Globicomp-doing ubicomp differently: introduction to the special issue

Personal and Ubiquitous Computing (Impact Factor: 1.52). 08/2011; 15(6):551-552. DOI: 10.1007/s00779-010-0336-2
Source: DBLP


The bulk of the research community’s work to date has been focussed on the so-called ‘developed’ world— contexts where there are already well-established technical infrastructures and digital resources. These contexts have users who have relatively high level of computer literacy, typically have a high degree of textual literacy and have undergone a formal education. Examples include sophisticated ‘smart’ homes with digital noticeboards and even interactive fridge doors [3]; embedded technologies for amusement parks [2]; and, cities and urban dwellers with time to, ‘‘marvel at mundane everyday experiences and objects that evoke mystery, doubt, and uncertainty. How many newspapers has that person sold today? When was that bus last repaired? How far have I walked today? How many people have ever sat on that bench? Does that woman own a cat? Did a child or adult spit that gum onto the sidewalk?’’ [1]. But pervasive digital technology is no longer the preserve of the developed world. The ITU reports that in the developing world, some 68% of people have access to the cellular network [4]. Furthermore, 90% of the world’s population, and 80% of its rural population, live within range of the cellular network. Therefore, there are hundreds of millions of users, and billions to come in the next 5 years, in places like India, China, and Africa, whose first, and perhaps only, experience of computing will be in the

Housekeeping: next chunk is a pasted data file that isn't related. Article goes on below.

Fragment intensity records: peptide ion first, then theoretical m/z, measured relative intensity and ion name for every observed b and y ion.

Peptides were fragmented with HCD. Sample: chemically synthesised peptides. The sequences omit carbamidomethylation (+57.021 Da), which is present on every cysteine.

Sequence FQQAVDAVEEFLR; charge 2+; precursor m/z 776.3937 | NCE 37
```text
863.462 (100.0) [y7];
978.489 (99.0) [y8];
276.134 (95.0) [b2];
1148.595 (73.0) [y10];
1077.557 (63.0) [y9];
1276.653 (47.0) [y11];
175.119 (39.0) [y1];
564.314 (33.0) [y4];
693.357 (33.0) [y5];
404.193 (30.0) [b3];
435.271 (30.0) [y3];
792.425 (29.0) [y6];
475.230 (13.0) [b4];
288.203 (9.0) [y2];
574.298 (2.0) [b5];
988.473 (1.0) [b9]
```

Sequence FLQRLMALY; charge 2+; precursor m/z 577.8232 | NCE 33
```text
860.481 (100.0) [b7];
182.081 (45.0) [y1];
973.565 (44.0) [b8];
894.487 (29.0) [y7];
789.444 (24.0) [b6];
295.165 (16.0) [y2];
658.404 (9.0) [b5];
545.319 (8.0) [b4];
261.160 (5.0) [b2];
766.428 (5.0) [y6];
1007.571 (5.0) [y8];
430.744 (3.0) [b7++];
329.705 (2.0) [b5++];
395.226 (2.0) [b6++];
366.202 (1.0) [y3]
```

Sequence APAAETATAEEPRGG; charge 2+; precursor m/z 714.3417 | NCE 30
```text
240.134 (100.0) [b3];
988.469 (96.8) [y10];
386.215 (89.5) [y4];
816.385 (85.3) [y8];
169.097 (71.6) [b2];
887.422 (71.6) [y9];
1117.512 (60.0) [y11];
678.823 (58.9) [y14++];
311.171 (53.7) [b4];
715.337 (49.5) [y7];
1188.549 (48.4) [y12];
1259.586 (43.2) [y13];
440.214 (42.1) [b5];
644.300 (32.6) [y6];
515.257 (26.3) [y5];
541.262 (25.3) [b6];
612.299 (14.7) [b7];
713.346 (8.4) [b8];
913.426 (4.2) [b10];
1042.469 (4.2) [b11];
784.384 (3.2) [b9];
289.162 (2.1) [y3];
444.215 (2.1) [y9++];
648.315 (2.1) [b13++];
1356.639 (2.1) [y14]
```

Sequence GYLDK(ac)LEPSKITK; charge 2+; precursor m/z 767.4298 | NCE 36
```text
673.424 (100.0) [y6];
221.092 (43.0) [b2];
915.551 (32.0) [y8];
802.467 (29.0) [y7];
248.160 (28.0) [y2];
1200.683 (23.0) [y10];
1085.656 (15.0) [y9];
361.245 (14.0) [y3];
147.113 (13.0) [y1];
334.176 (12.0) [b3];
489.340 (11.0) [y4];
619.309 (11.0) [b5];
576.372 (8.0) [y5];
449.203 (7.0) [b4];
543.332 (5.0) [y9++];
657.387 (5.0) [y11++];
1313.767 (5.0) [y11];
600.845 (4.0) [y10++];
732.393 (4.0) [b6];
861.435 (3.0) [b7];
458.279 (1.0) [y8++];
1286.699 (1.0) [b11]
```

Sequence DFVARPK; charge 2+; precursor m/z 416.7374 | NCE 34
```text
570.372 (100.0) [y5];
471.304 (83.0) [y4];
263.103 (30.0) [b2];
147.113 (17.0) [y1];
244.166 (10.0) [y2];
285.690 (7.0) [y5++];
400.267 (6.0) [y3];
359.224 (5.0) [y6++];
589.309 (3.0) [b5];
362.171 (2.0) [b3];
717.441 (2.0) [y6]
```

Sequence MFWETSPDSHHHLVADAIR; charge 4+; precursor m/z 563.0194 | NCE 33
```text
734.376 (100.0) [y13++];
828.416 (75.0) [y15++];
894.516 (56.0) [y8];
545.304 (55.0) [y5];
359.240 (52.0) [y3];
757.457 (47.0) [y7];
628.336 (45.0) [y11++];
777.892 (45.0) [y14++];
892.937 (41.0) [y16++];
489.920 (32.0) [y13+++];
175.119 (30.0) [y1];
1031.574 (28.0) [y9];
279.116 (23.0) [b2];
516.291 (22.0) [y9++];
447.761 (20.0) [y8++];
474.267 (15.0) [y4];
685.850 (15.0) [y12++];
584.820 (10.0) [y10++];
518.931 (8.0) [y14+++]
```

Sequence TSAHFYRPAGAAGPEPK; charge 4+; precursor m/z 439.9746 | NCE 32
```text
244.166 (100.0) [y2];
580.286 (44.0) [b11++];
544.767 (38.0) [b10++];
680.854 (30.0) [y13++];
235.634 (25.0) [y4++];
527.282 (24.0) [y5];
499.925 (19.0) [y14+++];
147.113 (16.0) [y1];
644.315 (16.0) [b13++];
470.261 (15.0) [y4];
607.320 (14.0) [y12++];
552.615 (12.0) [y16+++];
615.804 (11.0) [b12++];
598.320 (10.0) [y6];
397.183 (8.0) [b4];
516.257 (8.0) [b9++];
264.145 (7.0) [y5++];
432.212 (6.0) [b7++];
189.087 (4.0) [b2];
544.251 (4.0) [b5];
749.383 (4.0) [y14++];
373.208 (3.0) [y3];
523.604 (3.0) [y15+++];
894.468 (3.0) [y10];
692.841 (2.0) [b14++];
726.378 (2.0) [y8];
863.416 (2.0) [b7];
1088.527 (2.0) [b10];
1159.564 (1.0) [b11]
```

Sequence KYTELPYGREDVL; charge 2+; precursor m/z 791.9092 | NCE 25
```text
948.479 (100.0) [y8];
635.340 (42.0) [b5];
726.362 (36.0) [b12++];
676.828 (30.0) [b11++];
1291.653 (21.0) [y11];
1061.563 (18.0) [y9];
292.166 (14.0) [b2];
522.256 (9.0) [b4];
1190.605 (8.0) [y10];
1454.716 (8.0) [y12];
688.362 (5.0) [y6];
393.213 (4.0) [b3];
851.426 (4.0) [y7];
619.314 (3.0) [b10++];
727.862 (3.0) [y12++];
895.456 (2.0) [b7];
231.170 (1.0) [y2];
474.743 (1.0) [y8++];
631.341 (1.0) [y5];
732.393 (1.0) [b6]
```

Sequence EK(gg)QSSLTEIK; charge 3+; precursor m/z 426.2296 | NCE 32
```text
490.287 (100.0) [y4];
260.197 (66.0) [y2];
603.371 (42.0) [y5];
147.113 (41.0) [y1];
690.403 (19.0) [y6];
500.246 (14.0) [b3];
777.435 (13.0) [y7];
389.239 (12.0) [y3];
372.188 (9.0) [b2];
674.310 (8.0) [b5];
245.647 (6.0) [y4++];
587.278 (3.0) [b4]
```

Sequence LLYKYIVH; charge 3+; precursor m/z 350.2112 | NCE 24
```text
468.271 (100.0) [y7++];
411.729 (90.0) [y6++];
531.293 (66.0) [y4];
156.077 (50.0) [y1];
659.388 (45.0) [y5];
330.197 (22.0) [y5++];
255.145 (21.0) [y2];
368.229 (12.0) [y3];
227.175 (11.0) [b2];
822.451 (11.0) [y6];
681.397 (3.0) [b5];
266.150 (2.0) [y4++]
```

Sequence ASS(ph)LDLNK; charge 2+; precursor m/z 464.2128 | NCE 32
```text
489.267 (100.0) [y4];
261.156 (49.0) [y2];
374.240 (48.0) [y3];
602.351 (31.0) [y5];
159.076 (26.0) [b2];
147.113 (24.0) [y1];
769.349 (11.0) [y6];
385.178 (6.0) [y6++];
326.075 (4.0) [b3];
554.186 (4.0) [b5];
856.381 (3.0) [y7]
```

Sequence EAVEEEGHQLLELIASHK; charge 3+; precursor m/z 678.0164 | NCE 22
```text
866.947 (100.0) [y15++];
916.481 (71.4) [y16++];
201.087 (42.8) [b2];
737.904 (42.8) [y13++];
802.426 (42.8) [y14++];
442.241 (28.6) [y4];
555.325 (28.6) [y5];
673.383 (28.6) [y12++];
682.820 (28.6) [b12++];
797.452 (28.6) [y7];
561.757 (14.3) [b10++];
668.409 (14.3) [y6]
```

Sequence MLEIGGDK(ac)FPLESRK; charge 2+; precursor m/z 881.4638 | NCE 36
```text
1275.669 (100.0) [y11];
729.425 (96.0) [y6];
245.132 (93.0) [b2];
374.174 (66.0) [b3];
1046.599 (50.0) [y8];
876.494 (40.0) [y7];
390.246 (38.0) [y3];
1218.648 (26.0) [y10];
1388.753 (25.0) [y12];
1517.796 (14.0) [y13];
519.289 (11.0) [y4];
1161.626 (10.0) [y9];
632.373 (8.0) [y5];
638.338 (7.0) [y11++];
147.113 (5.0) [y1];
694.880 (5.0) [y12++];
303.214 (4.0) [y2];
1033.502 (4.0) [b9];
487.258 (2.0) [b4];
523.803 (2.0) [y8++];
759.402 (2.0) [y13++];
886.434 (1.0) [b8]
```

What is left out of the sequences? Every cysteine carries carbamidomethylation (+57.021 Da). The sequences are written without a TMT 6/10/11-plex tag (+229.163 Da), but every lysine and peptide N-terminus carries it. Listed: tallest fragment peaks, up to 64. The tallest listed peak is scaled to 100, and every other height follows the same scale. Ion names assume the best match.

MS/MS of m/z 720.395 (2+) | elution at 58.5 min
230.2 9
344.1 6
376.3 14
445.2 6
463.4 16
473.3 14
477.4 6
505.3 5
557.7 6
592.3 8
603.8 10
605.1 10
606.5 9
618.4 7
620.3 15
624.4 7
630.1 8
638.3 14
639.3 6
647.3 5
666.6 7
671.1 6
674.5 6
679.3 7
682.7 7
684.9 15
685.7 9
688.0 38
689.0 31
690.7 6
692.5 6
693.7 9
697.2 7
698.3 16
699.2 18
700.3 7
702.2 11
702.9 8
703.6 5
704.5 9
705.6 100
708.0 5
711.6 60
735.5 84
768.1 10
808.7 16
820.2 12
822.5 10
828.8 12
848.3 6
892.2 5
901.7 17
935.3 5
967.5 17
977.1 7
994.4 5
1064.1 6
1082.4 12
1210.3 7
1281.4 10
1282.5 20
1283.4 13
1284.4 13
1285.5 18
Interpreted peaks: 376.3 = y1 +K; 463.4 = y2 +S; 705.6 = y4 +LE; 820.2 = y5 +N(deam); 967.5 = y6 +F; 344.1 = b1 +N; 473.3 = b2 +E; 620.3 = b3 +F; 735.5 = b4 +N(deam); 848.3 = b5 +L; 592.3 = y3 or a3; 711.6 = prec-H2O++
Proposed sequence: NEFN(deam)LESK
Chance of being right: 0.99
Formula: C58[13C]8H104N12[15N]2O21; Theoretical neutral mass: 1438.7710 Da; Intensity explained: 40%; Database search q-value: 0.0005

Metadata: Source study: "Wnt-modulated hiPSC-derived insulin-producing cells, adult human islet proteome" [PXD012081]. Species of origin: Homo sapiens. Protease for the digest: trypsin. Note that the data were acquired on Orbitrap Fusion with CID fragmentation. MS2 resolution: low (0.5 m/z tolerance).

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Available from: Gary Marsden, Oct 06, 2015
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    ABSTRACT: No longer confined to our offices, schools, and homes, technology is expanding at an astonishing rate across our everyday public urban landscapes. From the visible (mobile phones, laptops, and blackberries) to the invisible (GPS, WiFi, GSM, and EVDO), we find the full spectrum of digital technologies transforming nearly every facet of our urban experience. Many current urban computing systems focus on improving our efficiency and productivity in the city by providing "location services" and/or interactive navigation and mapping tools. While agreeing with the need for such systems, we are reminded that urban life spans a much wider range of emotions and experiences. Our claim is that our successful future urban technological tools will be those that incorporate the full range of urban experiences - from improving productivity and efficiency to promoting wonderment and daydreaming. We discuss intervention as a research strategy for understanding wonderment; demonstrate an example of such a study using a matchbook experiment to expose relationships between locations and emotions within a city; and use the results to develop Sashay - a mobile phone application that promotes wonderment by visualizing an individual's personal patterns across the invisible, manufactured geography of mobile phone cellular towers.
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